Author Topic: Getting married, give us your best advice!  (Read 3990 times)

domo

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Getting married, give us your best advice!
« on: August 21, 2015, 02:12:19 PM »
We are in pretty good shape financially:
Her:
No Debt
Middle 5-figure Salary
No assets outside of 401K (with about 1 year salary in it) and a 2K emergency fund

Him:
Mortgage and Car Debt
Low 6-figure Salary
Owns a house, a SUV and a tiny red convertible, a 401K (with about 1.5 years salary in it) and a substantial savings nest egg.

We've both paid off our student loans/CC debt and are looking to retire early. We want to get a pre-nup to safeguard our retirements and protect any business ventures. We are unsure about how we will handle accounts. Right now we both use Mint individually and each has 1 checking account shared with the other. We'd like to merge our finances, but between us we have three checking accounts, five credit cards, and money 'stached in a bunch of different investment/savings accounts. Should we just add the other person to our existing accounts? How should we handle household expenses? With our uneven incomes and asset imbalance, how should we set up our pre-nup? Give your advice to two fledgling mustachians.

KMMK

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Re: Getting married, give us your best advice!
« Reply #1 on: August 21, 2015, 02:26:54 PM »
Our prenup was simple - it just said that everything was separate unless we intentionally made it joint.

I'd probably keep a certain level of separation and not worry about merging everything, though you may want to simplify a bit.
So maybe 1 joint chequing, each have a separation savings account (so you can move money into them to re-distribute to retirement accounts), reduce the credit cards a bit.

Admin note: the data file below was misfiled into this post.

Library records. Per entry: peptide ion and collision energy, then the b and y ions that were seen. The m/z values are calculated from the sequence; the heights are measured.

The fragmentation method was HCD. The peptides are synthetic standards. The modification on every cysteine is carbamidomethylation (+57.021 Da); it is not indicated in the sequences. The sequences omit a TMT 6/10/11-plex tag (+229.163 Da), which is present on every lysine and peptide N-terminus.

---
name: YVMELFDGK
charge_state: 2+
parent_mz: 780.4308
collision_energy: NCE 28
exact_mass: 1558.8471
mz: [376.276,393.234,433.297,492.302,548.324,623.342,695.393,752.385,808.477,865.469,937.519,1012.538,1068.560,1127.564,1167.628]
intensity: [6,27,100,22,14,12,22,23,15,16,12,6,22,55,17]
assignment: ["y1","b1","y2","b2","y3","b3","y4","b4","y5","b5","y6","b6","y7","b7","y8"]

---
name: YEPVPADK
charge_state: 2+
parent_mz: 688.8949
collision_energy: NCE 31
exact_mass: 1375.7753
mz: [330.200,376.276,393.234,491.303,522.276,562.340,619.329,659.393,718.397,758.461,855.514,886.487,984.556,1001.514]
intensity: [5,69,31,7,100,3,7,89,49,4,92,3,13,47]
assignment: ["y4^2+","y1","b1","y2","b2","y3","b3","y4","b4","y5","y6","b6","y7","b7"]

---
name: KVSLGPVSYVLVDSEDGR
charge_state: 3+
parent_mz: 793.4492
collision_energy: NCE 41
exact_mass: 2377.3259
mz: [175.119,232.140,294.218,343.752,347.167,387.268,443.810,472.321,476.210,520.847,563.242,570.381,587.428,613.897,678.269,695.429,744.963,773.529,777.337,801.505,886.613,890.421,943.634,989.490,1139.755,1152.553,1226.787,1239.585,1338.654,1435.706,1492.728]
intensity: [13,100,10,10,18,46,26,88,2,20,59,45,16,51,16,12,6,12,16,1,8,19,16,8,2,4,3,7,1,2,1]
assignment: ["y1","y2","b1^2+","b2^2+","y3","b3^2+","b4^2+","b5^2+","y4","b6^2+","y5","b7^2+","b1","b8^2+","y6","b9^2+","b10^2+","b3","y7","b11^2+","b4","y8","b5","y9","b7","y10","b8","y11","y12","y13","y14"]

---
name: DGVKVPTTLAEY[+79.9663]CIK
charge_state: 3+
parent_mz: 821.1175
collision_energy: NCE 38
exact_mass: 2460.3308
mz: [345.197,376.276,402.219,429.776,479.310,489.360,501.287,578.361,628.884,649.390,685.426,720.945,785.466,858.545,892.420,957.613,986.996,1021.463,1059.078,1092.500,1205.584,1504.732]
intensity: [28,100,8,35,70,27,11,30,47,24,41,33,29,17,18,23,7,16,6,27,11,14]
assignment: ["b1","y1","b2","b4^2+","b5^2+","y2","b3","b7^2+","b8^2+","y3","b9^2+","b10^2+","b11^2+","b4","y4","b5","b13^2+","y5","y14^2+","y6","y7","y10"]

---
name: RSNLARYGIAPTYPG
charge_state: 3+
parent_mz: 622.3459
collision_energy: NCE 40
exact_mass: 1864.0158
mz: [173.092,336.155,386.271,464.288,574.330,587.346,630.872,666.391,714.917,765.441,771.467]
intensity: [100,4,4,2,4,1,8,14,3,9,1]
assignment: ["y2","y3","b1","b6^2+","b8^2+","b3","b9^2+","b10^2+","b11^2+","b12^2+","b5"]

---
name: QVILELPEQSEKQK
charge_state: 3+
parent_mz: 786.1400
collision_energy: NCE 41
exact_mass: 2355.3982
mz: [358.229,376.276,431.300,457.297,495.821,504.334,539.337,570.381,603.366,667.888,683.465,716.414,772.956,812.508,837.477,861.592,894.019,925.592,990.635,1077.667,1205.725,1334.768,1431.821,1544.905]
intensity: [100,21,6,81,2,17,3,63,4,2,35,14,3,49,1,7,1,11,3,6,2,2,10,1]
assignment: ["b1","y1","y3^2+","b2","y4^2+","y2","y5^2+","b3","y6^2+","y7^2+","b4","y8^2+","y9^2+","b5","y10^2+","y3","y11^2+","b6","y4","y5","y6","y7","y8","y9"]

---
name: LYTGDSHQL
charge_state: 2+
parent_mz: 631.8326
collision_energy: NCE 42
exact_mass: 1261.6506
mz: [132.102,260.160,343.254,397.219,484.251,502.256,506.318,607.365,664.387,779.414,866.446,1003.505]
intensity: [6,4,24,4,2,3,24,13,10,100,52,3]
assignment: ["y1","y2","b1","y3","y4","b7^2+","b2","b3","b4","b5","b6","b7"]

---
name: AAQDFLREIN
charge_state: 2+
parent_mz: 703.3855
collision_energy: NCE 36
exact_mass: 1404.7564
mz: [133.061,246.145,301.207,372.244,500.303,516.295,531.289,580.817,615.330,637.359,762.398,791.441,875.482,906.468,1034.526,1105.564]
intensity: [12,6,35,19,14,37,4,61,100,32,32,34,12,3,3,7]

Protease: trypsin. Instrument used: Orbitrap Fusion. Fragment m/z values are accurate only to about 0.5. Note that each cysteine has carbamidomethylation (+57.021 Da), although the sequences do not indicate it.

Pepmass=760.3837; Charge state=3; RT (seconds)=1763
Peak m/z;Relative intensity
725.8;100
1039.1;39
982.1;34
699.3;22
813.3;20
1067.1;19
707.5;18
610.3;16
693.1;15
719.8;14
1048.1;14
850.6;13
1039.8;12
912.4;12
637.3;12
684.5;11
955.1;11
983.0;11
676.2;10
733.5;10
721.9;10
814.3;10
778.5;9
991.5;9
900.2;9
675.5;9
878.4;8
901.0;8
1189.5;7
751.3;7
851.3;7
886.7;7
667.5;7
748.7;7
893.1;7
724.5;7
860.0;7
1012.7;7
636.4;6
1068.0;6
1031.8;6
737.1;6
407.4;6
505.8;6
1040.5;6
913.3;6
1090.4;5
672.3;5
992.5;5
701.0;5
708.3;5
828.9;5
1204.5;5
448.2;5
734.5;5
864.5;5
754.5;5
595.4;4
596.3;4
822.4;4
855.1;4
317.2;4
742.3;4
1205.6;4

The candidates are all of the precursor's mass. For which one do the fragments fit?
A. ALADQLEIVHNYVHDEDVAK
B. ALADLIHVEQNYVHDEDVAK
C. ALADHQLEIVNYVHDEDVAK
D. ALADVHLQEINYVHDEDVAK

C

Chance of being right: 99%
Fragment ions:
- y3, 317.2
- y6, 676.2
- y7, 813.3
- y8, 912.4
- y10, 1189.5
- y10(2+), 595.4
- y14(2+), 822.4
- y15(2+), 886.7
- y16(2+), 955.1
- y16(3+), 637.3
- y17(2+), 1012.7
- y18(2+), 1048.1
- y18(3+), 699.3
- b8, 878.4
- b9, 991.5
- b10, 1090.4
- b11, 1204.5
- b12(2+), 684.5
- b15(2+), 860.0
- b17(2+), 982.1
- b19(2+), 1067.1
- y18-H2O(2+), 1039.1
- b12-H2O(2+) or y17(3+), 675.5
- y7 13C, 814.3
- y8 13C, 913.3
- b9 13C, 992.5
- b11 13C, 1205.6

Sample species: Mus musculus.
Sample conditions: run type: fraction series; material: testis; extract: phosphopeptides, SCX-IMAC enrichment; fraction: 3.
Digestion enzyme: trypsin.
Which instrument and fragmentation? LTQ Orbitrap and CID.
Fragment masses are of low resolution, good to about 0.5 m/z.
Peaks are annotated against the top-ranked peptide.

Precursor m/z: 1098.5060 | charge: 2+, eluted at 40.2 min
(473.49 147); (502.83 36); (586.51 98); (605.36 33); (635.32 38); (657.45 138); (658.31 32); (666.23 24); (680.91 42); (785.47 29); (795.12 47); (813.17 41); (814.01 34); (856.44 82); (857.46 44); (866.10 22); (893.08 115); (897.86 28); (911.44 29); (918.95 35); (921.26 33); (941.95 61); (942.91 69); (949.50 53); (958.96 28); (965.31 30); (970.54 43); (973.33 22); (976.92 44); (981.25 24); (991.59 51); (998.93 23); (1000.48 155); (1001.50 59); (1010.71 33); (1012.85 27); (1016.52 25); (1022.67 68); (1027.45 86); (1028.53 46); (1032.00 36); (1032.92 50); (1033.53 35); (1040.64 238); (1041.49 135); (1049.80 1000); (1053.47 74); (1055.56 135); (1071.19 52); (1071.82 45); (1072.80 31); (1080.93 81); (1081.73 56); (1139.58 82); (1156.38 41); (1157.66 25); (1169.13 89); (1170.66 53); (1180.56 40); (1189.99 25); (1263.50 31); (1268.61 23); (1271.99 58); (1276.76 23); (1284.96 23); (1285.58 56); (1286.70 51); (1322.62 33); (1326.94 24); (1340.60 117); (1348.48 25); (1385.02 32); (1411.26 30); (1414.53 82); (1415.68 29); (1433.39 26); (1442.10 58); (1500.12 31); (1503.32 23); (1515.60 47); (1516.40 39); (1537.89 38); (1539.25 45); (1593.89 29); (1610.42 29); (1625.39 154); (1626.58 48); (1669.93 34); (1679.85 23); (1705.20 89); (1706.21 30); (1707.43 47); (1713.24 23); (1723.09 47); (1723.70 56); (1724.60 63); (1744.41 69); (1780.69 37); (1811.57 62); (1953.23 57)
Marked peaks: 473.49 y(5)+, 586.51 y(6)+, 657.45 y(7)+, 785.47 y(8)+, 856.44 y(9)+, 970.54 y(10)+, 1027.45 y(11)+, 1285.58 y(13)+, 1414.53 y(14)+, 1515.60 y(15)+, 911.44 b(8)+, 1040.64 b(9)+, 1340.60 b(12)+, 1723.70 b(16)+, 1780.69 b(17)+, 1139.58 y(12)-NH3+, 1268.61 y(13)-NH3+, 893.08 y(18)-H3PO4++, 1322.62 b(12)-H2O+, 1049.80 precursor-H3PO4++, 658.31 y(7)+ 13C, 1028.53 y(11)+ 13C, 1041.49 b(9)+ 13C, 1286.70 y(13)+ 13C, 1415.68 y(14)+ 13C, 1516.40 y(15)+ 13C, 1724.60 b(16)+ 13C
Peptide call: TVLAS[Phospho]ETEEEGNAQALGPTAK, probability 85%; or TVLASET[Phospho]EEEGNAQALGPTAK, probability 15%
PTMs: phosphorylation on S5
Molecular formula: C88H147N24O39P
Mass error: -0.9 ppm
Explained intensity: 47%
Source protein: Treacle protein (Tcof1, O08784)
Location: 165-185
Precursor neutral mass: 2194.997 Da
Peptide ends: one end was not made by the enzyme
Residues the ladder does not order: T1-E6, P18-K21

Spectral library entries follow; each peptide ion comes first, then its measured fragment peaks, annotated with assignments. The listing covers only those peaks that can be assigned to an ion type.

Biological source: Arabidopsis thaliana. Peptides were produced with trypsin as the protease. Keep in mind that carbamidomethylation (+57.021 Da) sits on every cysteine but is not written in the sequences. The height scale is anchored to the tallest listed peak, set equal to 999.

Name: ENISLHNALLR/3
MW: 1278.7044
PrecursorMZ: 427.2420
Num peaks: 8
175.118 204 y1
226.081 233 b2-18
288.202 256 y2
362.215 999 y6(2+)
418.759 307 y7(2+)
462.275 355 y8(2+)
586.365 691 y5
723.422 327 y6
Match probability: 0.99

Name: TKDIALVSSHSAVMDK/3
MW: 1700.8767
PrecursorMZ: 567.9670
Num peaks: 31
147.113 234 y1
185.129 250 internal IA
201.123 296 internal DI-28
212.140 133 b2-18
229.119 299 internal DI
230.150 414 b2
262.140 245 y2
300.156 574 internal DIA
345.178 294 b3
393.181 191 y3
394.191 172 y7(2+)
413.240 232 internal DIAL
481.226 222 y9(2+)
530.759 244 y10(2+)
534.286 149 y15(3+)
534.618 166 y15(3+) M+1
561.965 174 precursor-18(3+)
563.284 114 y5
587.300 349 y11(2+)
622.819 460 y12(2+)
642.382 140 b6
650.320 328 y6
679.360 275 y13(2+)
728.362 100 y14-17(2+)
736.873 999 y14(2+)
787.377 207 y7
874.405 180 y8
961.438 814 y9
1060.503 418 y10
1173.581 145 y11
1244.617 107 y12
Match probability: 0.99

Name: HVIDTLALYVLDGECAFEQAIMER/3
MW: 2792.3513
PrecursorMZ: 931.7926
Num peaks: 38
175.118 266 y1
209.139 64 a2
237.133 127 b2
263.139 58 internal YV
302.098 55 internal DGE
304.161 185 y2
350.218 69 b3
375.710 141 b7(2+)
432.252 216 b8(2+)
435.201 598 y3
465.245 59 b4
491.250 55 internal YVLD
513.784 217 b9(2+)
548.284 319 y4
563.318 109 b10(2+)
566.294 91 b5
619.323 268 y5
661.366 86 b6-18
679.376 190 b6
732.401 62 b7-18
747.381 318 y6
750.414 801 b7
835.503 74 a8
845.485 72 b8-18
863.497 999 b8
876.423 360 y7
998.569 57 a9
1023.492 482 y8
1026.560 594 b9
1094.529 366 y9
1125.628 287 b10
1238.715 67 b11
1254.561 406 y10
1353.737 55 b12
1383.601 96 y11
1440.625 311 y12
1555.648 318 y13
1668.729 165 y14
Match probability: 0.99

For household expenses I'd do the same percentage of income into your joint account. That seems fairest with uneven salaries. You'll have to discuss how to deal with the mortgage and car debt. How much equity is already in the house? How does ownership of house and mortgage go going forward? Does he take care of the car debts on his own?

My situation was a bit simpler as neither of us had debt or real estate when we married.

Just finding out your state laws re: division of assets is a useful part of the pre-nup process.

domo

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Re: Getting married, give us your best advice!
« Reply #2 on: August 21, 2015, 02:38:54 PM »
How much equity is already in the house? How does ownership of house and mortgage go going forward? Does he take care of the car debts on his own?
He pays the mortgage and the car note. She pays for the other bills: electric, water/gas, internet, phone. We have 100K left on the mortgage, the house is now worth about 200K (we paid 115K). It would make sense to have the house stay under his ownership in the event of a divorce.

TN_Steve